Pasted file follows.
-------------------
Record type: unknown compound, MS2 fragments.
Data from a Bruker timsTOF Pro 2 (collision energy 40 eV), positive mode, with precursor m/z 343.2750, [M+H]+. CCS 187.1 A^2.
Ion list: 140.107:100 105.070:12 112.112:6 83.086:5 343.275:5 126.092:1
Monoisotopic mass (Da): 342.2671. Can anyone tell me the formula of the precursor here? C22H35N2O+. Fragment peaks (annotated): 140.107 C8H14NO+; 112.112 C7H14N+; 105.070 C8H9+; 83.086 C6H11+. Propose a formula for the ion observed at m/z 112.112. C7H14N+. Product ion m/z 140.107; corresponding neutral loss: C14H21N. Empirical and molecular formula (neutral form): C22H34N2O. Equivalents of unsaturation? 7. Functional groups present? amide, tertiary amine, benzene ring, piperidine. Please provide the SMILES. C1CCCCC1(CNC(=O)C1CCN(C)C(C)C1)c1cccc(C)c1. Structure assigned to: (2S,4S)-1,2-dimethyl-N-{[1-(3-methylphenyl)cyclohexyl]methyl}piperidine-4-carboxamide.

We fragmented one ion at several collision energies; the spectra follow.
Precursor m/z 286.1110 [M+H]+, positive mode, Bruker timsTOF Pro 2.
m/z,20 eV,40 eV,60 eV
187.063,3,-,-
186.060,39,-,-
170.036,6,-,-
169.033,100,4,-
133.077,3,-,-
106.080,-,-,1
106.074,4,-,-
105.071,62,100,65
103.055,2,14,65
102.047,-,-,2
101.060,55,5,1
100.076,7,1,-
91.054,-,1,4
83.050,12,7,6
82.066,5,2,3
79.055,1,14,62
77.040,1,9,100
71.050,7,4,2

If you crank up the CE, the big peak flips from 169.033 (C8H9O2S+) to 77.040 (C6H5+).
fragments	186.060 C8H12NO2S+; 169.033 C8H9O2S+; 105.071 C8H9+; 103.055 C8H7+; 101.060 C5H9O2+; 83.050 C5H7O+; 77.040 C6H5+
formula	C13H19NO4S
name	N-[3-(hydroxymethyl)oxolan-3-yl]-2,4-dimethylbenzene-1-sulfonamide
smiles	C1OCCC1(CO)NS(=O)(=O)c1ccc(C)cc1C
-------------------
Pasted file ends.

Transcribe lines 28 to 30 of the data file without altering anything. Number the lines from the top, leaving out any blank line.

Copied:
formula	C13H19NO4S
name	N-[3-(hydroxymethyl)oxolan-3-yl]-2,4-dimethylbenzene-1-sulfonamide
smiles	C1OCCC1(CO)NS(=O)(=O)c1ccc(C)cc1C